Sunday, February 24, 2013

Not Zen 47: Obvious Winner

On the hottest day of the summer, a swarm of sea lions arrived in the bay. They hadn't ventured this far north before but once they'd made themselves at home it didn't take long for them to discover the otters.

Great colonies of sea otters swarmed together in five rafts of hundreds of members each. The two larger rafts were mostly females.  The three smaller rafts consisted of males of various prestige, strength, and distance from the females. All of the otters, to their dismay, discovered that their large groups provided them no defense from the sea lions. They were easy prey.

Every day for weeks, the great predators swam up to the edges of the colonies and dragged otters to their deaths. Finally, a large contingent of otters decided they would prefer to swim north to the next bay rather than wait to be eaten by sea lions. The elders among them knew that the trip north would cross a hard stretch of ocean where they would be victims of shark attacks, hunts by orcas, and tests with other dangerous animals. Only the toughest otters would survive.

"Should we permit pups to travel?" asked one of the leaders.

"How can we not?" said an elder. "What else would they do?  Stay here to be eaten?"

"Only the best can make it." She nodded to a new male. He was large and tough for his age. "Not all of them, either, just a few like this."

"You're wrong about that one," said the elder. "He fights with his playmates."

"He wins."

"No, he simply doesn't learn. It's otters like that one, over there, who will be with us in the end."

She gestured to a young, ordinary male. But the leader could see no difference between him and many other undersized children.

"I can't imagine why you think that," she snorted.

The long journey began the next day. Most of the otters survived the swim into the open ocean. Sharks took their share of the travelers but not in great numbers. The real hardship was the lack of food. There were few shellfish to be had even near the coast. Pups suffered the worst. They could not dive to the depths for crabs or other suitable game. They were reduced to scavenging beaches for the tiniest of mussels. In desperation, they began eating the sea urchins available.

To get at the sea urchins, the pups had to learn to bite through the undersides, where the spines were shortest. They had to deal with rays and starfish along the shore, too, competitors for the soft contents inside the urchins' protective, poisonous shells. Many pups starved, fell sick from the urchins, or dropped behind when they'd grown too weak to continue.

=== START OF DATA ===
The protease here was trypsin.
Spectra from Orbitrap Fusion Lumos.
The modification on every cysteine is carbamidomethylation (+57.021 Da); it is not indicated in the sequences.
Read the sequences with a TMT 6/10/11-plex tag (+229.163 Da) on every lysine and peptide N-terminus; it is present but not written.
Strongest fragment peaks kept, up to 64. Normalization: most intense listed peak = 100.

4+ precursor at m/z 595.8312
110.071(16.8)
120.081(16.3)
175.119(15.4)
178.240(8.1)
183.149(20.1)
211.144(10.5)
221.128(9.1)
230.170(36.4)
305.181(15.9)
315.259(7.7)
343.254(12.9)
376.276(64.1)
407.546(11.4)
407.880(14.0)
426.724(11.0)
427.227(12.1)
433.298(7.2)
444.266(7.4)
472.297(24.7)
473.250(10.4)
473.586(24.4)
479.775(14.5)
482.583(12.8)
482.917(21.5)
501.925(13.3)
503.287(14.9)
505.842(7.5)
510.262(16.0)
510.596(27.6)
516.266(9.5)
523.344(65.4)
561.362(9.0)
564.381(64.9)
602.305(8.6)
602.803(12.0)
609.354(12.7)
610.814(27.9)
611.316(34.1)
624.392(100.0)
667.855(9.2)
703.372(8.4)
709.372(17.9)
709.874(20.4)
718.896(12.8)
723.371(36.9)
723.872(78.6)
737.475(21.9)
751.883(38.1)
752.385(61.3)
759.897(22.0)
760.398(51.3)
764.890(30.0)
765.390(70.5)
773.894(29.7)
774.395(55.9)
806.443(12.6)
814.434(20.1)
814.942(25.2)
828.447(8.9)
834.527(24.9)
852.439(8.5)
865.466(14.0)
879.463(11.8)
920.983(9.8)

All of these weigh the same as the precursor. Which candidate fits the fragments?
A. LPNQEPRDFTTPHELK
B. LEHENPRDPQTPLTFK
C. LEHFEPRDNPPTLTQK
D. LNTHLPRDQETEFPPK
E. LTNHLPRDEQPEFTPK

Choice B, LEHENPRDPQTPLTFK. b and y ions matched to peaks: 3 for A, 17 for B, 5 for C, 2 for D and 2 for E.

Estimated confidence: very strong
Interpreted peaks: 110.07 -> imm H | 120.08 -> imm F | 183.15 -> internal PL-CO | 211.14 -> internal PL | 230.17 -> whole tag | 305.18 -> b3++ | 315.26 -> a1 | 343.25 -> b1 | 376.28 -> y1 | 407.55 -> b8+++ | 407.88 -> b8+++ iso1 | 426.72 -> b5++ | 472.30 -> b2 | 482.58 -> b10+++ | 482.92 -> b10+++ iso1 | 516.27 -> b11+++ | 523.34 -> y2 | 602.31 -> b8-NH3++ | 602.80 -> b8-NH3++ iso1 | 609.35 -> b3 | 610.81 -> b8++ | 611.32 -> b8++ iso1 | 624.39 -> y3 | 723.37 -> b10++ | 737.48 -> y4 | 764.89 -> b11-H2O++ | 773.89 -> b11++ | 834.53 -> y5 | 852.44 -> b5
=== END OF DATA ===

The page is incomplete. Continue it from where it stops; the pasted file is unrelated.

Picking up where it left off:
At last, the pilgrimage reached its destination. The lead otters discovered a bay with no kelp forest but with sufficient food to survive. By that time, only a dozen pups were left.

"You see," said the elder to the lead female. "The pup you thought was too small and ordinary is still with us."

"I don't know why," said the leader. "The strong one went missing, too. How did you know?"

"Bigger and stronger and smarter are good. When a battle is otherwise equal, an advantage in one area determines the winner. But battles are never equal. And this was not a short struggle. This was a long one."

"So how did you know that ordinary-seeming fellow would win?"

"I could see that it never occurred to him to stop trying.  When others failed, they sulked. He failed, revised his approach, and tried again. He had many quick failures and kept improving."

"That's all?"

"It served him well when others starved.  Here is something that may seem odd to you because you are young.  Winners in any contest are not usually the best. Instead, they are the ones who learn the most from their failures. Over time, that is how all of life is won."

Sunday, February 17, 2013

Not Zen 46: Mutual Dependence

A school teacher sat behind his desk in the warm, afternoon sun. His students had left for the day.

"Sit in any chair, roshi," said the teacher to the elderly woman who entered. She was the matron who had once shown him the ways of Daoism and Zen. He rose and bowed his head to her.

His former mentor did not often have the chance to visit. Her health was bad. Even when she could make it to the school, she usually spent considerable time criticizing the way things were done in her absence.